[Computer-go] human complexity measure of games
dailey.don at gmail.com
Tue Oct 26 06:43:17 PDT 2010
On Tue, Oct 26, 2010 at 8:56 AM, Petri Pitkanen
<petri.t.pitkanen at gmail.com>wrote:
> No idea was to create amout of skill levels ina game.
> Level 0 would be total beginner
> level 1 would a player that can beat level 0 ålayer with 75 per cent
> probability with thinking times equalling chess tournament match 4 hours
> then you could estimate skill levels from say elo max/min
Yes, I think that is the right way to do it. Larry Kaufman says go has
many more levels of skill than most games. I think a fairly simple way
to do this is to just measure the range of ELO ratings, going from weak
beginner to top player. In Chess the ELO range for humans is about 2500
ELO give or take. In checkers it is surely much lower and I would assume
in go it would be quite large. What is the range on the servers that use
ELO? We could compare that to chess servers.
> if my memory serves go has about 40 levels and chess 16. Checkes was about
> ----- Alkuperäinen viesti -----
> > Is this similar to measuring how many draws for games like chess and
> > checkers?
> > In checkers at the top levels, most games are draws.
> > In chess, the top programs draw a lot more than they used to. I ran a
> > match against my program Komodo and Stockfish and almost half of the
> > games were draws.
> > Unfortunately the meaning and difficulty of a draw varies from game to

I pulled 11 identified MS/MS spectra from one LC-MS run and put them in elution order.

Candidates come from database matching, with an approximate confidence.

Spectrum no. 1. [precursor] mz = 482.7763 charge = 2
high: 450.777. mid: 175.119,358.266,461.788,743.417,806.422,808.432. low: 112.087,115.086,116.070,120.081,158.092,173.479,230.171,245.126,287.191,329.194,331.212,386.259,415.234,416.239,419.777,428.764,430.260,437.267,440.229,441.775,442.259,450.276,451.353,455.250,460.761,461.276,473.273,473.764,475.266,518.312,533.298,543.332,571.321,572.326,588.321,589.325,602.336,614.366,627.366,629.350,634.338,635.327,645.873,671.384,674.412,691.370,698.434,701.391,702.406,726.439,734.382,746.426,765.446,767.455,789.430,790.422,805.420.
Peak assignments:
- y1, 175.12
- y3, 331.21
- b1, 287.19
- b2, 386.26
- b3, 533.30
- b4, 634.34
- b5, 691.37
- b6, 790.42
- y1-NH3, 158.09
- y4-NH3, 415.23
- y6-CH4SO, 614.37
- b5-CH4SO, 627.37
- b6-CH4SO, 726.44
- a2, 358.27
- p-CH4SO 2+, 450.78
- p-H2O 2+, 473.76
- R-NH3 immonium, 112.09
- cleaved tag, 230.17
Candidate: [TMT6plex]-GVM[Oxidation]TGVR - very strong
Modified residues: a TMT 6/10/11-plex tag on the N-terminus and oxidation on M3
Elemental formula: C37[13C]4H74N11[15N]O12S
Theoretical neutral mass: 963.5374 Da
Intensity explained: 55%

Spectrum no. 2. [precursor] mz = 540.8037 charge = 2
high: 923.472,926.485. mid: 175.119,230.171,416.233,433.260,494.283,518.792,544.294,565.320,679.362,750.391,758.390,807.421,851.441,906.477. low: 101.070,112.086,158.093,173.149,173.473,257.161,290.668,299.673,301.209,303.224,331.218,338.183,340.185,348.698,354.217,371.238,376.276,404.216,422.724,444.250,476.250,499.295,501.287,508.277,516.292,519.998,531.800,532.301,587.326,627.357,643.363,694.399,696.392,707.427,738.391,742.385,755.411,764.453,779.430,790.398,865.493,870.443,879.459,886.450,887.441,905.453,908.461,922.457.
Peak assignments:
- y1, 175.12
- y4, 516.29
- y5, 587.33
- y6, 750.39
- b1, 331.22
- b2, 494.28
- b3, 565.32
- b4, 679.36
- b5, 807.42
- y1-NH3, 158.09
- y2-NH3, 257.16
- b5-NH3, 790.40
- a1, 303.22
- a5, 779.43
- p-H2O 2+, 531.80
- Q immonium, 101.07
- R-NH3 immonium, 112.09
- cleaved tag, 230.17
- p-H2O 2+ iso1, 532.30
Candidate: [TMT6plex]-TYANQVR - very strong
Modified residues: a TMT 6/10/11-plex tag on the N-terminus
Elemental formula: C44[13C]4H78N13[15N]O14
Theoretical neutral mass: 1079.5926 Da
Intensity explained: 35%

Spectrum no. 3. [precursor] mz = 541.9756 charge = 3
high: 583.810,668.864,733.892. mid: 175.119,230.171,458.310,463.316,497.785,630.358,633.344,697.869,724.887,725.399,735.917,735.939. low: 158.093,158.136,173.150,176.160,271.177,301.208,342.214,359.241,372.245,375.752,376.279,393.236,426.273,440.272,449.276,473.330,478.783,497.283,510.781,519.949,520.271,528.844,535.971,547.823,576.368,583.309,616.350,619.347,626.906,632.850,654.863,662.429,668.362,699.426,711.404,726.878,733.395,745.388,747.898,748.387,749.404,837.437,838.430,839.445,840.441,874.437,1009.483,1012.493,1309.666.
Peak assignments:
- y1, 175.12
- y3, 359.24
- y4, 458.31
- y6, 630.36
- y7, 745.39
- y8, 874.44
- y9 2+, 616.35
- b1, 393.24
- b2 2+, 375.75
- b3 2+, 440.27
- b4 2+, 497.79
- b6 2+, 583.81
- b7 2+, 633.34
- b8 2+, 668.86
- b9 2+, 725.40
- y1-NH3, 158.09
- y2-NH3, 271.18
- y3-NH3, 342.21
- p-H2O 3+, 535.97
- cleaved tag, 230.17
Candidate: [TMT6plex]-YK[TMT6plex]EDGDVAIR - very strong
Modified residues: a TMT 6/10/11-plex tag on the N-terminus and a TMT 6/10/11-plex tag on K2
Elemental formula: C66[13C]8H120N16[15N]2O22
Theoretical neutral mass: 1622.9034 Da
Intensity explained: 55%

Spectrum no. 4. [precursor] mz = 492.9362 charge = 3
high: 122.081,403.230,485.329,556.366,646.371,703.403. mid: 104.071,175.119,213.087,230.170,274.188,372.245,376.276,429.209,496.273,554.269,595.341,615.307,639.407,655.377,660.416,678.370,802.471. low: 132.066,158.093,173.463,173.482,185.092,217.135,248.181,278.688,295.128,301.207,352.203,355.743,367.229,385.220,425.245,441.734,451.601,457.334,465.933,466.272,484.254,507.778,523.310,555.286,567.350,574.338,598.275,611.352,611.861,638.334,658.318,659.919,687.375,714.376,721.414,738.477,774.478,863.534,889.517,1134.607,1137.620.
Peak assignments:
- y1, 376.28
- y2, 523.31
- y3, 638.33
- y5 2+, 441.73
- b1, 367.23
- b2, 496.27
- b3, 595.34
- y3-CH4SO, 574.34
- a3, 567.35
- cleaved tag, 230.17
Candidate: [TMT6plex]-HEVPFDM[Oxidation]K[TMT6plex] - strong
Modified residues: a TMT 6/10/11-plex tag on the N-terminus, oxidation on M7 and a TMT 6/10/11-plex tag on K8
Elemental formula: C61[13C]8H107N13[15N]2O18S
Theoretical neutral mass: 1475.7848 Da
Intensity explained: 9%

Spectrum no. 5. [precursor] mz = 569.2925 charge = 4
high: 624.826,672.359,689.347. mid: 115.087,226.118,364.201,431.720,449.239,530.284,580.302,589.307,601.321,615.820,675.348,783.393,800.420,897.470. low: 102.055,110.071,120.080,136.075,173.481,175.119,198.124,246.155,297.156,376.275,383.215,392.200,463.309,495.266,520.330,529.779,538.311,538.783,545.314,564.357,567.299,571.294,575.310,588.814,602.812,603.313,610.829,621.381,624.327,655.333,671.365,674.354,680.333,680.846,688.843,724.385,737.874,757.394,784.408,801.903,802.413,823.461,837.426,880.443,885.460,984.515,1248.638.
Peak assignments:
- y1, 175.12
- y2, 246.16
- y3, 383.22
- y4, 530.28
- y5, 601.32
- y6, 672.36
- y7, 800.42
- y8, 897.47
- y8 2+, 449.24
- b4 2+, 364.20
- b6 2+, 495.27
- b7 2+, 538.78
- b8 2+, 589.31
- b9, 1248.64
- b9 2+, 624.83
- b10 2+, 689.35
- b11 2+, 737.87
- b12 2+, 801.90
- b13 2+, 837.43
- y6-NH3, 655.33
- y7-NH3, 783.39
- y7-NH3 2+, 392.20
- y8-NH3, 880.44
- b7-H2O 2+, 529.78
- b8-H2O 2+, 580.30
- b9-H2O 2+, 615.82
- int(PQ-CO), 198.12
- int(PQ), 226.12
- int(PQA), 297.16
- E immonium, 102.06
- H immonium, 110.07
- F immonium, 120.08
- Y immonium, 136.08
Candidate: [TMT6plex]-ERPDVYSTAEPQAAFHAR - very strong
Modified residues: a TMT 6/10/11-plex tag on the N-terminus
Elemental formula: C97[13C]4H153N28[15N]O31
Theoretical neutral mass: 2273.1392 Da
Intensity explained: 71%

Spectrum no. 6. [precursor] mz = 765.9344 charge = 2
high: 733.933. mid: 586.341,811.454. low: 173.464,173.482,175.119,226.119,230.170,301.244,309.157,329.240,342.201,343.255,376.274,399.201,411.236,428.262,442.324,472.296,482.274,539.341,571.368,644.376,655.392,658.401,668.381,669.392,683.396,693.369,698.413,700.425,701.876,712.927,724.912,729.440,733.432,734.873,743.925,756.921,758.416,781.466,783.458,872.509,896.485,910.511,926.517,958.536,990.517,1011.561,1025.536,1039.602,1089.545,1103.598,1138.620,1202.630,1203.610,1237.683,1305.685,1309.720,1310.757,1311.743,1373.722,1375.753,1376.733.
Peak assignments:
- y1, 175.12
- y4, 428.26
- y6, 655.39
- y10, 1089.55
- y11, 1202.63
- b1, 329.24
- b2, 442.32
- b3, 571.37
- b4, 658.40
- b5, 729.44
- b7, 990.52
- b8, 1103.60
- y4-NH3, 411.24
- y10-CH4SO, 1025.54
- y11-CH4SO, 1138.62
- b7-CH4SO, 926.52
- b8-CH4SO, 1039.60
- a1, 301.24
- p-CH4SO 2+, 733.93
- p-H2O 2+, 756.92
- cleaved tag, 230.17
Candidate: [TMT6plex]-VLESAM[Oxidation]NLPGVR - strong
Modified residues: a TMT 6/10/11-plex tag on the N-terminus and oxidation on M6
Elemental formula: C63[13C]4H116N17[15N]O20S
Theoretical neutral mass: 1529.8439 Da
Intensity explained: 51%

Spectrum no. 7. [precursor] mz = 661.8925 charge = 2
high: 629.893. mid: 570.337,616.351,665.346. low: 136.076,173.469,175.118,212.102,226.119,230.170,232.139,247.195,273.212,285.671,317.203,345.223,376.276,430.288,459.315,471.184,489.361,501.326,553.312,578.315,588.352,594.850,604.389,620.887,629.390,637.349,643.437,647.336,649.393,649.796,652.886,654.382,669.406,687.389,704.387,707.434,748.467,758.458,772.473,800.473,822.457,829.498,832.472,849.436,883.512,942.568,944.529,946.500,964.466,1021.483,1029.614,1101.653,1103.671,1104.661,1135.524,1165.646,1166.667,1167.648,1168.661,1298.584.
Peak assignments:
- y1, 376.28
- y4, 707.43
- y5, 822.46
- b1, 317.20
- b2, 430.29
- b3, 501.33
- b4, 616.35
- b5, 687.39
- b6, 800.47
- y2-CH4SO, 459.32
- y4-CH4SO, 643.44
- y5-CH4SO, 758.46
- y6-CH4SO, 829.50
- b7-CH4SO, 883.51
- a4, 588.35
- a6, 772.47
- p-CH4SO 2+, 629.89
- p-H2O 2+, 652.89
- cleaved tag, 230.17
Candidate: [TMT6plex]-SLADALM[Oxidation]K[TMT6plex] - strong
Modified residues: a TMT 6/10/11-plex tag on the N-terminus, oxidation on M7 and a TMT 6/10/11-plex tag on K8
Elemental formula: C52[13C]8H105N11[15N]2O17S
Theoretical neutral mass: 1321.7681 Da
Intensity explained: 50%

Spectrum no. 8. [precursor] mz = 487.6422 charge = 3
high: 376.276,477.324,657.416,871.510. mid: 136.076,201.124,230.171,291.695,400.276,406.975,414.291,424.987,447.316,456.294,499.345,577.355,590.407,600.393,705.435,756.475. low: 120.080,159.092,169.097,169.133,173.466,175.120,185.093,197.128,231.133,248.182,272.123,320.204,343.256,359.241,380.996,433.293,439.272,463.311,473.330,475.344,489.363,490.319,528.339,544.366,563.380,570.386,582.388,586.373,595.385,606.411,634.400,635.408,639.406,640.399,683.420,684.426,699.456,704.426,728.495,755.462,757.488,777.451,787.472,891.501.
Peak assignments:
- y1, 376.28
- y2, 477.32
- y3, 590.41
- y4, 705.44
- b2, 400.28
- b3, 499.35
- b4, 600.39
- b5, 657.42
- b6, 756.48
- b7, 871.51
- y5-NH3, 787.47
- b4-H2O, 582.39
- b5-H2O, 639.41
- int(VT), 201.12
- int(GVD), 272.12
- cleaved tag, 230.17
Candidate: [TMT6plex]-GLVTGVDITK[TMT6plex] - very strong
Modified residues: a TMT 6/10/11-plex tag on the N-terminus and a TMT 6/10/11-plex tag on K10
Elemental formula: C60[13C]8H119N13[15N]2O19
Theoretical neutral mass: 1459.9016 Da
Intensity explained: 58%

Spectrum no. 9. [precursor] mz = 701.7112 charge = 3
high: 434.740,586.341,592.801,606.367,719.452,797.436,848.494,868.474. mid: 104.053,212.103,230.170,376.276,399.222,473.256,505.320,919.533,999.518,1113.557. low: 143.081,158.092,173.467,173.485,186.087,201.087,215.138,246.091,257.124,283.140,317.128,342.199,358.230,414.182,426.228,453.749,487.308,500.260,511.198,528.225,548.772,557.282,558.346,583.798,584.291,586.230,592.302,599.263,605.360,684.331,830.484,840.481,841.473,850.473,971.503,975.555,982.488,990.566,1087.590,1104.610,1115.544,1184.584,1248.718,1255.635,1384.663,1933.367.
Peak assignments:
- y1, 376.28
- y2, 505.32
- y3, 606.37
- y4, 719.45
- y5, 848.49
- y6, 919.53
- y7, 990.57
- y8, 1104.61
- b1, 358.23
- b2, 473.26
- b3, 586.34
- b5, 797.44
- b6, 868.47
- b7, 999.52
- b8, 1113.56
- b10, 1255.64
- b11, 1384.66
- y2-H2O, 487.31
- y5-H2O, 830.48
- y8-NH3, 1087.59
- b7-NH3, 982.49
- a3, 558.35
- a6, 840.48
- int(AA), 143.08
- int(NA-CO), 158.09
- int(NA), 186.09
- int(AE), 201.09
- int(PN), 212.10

> > game and in some games a draw is not possible, in others a draw is much
> > less likely because of the nature of the game.
> > Don
> > On Tue, Oct 26, 2010 at 2:52 AM, Olivier Teytaud
> > <olivier.teytaud at lri.fr>wrote:
> > > Dear all,
> > >
> > > I've been told recently that there are some works measuring how deep
> > > a game is as follows:
> > > - consider a fixed 0.5 < p < 1;
> > > - consider how many categories of people you can find such that the
> > > category number n wins with probability p against the catégory number
> > > n-1.
> > >
> > > Clearly, this is not so well defined - but it's interesting (at least
> > > to me :-) ).
> > > I've discussed with several people, some of them saying "oh yes I
> > > remember I've already
> > > seen this", but nobody could remember the reference. Any precise
> > > reference or key word I could google ?
> > >
> > > Best regards,
> > > Olivier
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> > >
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